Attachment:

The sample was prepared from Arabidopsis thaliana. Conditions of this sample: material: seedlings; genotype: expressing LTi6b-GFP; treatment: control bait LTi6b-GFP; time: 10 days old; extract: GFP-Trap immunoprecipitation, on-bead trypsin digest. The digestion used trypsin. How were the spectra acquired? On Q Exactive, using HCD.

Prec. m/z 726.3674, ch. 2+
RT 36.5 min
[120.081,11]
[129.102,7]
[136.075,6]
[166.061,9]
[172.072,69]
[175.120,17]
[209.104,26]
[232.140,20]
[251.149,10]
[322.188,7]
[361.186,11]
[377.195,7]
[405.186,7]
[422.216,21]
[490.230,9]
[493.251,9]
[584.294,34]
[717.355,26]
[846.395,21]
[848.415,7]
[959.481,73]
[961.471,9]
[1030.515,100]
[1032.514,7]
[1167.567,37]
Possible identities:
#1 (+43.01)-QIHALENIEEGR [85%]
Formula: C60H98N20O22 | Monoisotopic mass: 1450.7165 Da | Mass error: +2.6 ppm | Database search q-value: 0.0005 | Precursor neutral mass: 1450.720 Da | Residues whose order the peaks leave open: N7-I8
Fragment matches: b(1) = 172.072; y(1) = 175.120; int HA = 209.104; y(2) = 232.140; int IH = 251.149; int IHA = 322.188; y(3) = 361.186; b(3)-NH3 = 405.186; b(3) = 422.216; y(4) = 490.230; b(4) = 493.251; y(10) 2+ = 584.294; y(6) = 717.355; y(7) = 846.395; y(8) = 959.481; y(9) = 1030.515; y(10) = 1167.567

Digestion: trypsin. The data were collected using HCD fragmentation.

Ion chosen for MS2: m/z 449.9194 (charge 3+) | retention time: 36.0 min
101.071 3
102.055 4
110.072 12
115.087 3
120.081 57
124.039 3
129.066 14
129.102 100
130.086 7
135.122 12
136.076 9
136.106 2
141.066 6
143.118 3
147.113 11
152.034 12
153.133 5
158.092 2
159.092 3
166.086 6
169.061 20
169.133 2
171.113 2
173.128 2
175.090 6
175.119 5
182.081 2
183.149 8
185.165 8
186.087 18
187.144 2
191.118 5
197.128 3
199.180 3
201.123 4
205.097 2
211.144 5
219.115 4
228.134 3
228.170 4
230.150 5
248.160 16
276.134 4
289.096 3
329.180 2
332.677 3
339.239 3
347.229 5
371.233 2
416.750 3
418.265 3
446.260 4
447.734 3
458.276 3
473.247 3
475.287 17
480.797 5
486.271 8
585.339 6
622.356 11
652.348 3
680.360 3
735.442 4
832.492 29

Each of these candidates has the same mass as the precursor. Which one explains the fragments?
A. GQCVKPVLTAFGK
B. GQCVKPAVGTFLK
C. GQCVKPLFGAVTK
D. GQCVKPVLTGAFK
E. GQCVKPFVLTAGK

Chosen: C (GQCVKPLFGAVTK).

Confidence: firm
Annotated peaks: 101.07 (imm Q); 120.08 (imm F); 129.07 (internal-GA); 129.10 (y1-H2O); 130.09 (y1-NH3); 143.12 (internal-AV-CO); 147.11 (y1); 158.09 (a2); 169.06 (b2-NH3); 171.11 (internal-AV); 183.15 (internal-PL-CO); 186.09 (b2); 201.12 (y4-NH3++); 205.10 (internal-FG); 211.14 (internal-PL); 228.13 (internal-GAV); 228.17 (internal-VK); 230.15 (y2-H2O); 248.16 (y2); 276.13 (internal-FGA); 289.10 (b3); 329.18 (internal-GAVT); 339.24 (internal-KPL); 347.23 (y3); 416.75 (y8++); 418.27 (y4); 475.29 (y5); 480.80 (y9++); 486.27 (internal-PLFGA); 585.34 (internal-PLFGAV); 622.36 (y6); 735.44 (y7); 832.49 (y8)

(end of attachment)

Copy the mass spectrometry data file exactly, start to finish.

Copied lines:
The sample was prepared from Arabidopsis thaliana. Conditions of this sample: material: seedlings; genotype: expressing LTi6b-GFP; treatment: control bait LTi6b-GFP; time: 10 days old; extract: GFP-Trap immunoprecipitation, on-bead trypsin digest. The digestion used trypsin. How were the spectra acquired? On Q Exactive, using HCD.

Prec. m/z 726.3674, ch. 2+
RT 36.5 min
[120.081,11]
[129.102,7]
[136.075,6]
[166.061,9]
[172.072,69]
[175.120,17]
[209.104,26]
[232.140,20]
[251.149,10]
[322.188,7]
[361.186,11]
[377.195,7]
[405.186,7]
[422.216,21]
[490.230,9]
[493.251,9]
[584.294,34]
[717.355,26]
[846.395,21]
[848.415,7]
[959.481,73]
[961.471,9]
[1030.515,100]
[1032.514,7]
[1167.567,37]
Possible identities:
#1 (+43.01)-QIHALENIEEGR [85%]
Formula: C60H98N20O22 | Monoisotopic mass: 1450.7165 Da | Mass error: +2.6 ppm | Database search q-value: 0.0005 | Precursor neutral mass: 1450.720 Da | Residues whose order the peaks leave open: N7-I8
Fragment matches: b(1) = 172.072; y(1) = 175.120; int HA = 209.104; y(2) = 232.140; int IH = 251.149; int IHA = 322.188; y(3) = 361.186; b(3)-NH3 = 405.186; b(3) = 422.216; y(4) = 490.230; b(4) = 493.251; y(10) 2+ = 584.294; y(6) = 717.355; y(7) = 846.395; y(8) = 959.481; y(9) = 1030.515; y(10) = 1167.567

Digestion: trypsin. The data were collected using HCD fragmentation.

Ion chosen for MS2: m/z 449.9194 (charge 3+) | retention time: 36.0 min
101.071 3
102.055 4
110.072 12
115.087 3
120.081 57
124.039 3
129.066 14
129.102 100
130.086 7
135.122 12
136.076 9
136.106 2
141.066 6
143.118 3
147.113 11
152.034 12
153.133 5
158.092 2
159.092 3
166.086 6
169.061 20
169.133 2
171.113 2
173.128 2
175.090 6
175.119 5
182.081 2
183.149 8
185.165 8
186.087 18
187.144 2
191.118 5
197.128 3
199.180 3
201.123 4
205.097 2
211.144 5
219.115 4
228.134 3
228.170 4
230.150 5
248.160 16
276.134 4
289.096 3
329.180 2
332.677 3
339.239 3
347.229 5
371.233 2
416.750 3
418.265 3
446.260 4
447.734 3
458.276 3
473.247 3
475.287 17
480.797 5
486.271 8
585.339 6
622.356 11
652.348 3
680.360 3
735.442 4
832.492 29

Each of these candidates has the same mass as the precursor. Which one explains the fragments?
A. GQCVKPVLTAFGK
B. GQCVKPAVGTFLK
C. GQCVKPLFGAVTK
D. GQCVKPVLTGAFK
E. GQCVKPFVLTAGK

Chosen: C (GQCVKPLFGAVTK).

Confidence: firm
Annotated peaks: 101.07 (imm Q); 120.08 (imm F); 129.07 (internal-GA); 129.10 (y1-H2O); 130.09 (y1-NH3); 143.12 (internal-AV-CO); 147.11 (y1); 158.09 (a2); 169.06 (b2-NH3); 171.11 (internal-AV); 183.15 (internal-PL-CO); 186.09 (b2); 201.12 (y4-NH3++); 205.10 (internal-FG); 211.14 (internal-PL); 228.13 (internal-GAV); 228.17 (internal-VK); 230.15 (y2-H2O); 248.16 (y2); 276.13 (internal-FGA); 289.10 (b3); 329.18 (internal-GAVT); 339.24 (internal-KPL); 347.23 (y3); 416.75 (y8++); 418.27 (y4); 475.29 (y5); 480.80 (y9++); 486.27 (internal-PLFGA); 585.34 (internal-PLFGAV); 622.36 (y6); 735.44 (y7); 832.49 (y8)